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In Teenage Girls, Dr. Karen Zager demonstrates her approach to therapy with adolescent girls. Teenage girls are a complex population difficult to pigeonhole; however, one general fact is that this group usually does not feel that adults listen to them. Dr. Zager therefore recommends listening as the key to working with teenage girls. Therapists must also respect what the client wants to obtain from therapy and avoid imposing therapeutic goals on the teenage girl.
In this session, Dr. Zager works with a 14-year-old girl named Lauren who is having issues with family tensions as well as relationship troubles with boys. Dr. Zager works with Lauren to help her see her problems from a broader perspective.
This is an eclectic approach with interpersonal, family, cognitive–behavioral, and educational strategies. The goals of this therapy approach are to relieve symptoms, to understand the issues and underlying causes, and to develop improved coping and communication skills.
Some key strategies in the approach include a focus on
- education — teens are often misinformed or uninformed, typically getting their information from unreliable sources like peers and the Internet
- active listening, acceptance, and validation of feelings — teens often feel misunderstood or not heard at all
- providing action strategies and suggestions — to assist teens in the development of coping skills
- clarifying communication — to assist teens with development of improved communication skills
Most teens respond well to this type of therapy, with the exception that adolescents with severe acting out, severe pathology, or very high degree of family conflict may need additional interventions, including medication, family therapy, or intensive outpatient or inpatient placement.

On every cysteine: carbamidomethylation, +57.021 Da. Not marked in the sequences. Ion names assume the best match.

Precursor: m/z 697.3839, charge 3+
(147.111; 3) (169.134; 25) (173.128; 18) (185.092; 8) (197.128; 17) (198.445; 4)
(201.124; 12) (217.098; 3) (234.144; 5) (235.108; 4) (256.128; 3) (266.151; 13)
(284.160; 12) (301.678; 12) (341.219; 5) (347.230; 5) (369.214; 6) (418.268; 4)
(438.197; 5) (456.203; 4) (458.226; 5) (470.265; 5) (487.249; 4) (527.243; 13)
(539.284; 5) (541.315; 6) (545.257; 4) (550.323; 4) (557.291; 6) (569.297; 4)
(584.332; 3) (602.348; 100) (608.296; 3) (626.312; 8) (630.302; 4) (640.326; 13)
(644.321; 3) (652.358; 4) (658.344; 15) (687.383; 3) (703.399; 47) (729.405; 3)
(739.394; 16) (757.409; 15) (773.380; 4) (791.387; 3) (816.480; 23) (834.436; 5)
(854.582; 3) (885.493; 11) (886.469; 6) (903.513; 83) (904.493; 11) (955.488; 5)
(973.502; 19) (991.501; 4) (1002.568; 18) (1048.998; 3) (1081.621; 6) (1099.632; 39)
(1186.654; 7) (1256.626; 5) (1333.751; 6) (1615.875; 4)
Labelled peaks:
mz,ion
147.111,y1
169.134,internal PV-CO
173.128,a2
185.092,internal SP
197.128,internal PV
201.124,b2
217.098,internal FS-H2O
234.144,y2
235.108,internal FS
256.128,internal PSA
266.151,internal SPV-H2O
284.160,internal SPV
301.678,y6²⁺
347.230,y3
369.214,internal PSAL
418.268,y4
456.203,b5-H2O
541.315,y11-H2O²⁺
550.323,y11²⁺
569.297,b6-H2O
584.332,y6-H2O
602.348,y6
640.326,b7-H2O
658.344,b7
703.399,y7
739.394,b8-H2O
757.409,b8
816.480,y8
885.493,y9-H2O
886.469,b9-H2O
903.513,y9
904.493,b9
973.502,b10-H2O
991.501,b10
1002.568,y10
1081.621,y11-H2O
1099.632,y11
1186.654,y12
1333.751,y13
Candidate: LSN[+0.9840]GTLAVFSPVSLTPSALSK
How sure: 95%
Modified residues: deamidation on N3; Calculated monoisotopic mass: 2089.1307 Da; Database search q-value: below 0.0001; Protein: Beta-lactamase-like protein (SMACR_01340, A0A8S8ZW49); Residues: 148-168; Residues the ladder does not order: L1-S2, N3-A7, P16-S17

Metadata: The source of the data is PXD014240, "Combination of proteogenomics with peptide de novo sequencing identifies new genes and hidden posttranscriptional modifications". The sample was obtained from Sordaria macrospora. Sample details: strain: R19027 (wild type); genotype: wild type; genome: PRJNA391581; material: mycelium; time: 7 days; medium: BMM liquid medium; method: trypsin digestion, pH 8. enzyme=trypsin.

It is important to begin with what the adolescent identifies as his or her area of concern, to identify the adolescent's agenda (often different from the parent's or school's agenda), and to form a working alliance. Adolescents must feel understood, heard (although not necessarily agreed with), accepted, and valued.
The therapist should pay attention to forming a therapeutic alliance early in the therapy; otherwise the dropout rate is high, and the rate of success is low. Adolescents need to feel like active participants in the therapy, able to "shape" the course of treatment at least to some degree. Once a solid working alliance is established, the therapist can have greater input and make more suggestions and interpretations as needed.
Adolescents and families (or schools, when appropriate) should feel that progress is being made toward resolution of symptoms and that the problems are identified at the beginning of treatment. Dr. Zager prefers a flexible approach to working with teens, so that once they feel the problems are resolved, treatment ends—at least temporarily, with the door open to resumption of therapy if and when new problems arise.
It is important to make a realistic assessment of progress, so expectations are not set too high or too low. During therapy, Dr. Zager also prefers a flexible approach (which teens respond to very well), in which teens are free to invite their parents, siblings, or even friends to sessions to discuss relevant issues.
Karen Zager, PhD, received her doctorate from Fordham University and is a psychologist in New York. She focuses on clinical work with a specialization in parenting and adolescence.
In 1991, Dr. Zager received the Distinguished Psychologist of the Year Award from the American Psychological Association (APA) Psychologists in Independent Practice division, and in 2000 she received the APA Presidential Citation for contributions to the field of psychology.
She coauthored the book The Inside Story on Teen Girls (with A. Rubenstein; APA, 2002) as well as numerous other articles. Dr. Zager is a regular contributor to TV, radio, and print media on parenting and adolescence, having made appearances on ABC, CNN, FOX, and CBS, including programs such as Good Morning America, The Donohue Show, and Sally Jesse Raphael. She has also provided frequent interviews for YM Magazine, USA Today, Girl Magazine, Twist, Cosmo Girl, Parenting, Parent, Ladies Home Journal, Working Mother, and Newsweek.
- Rubenstein, A., & Zager, K. (1995). Training in adolescent treatment: Where is psychology? Psychotherapy, 32 (1), 2–6.
- Zager, K., & Rubenstein, A. (2002). The inside story on teen girls. Washington, DC: American Psychological Association.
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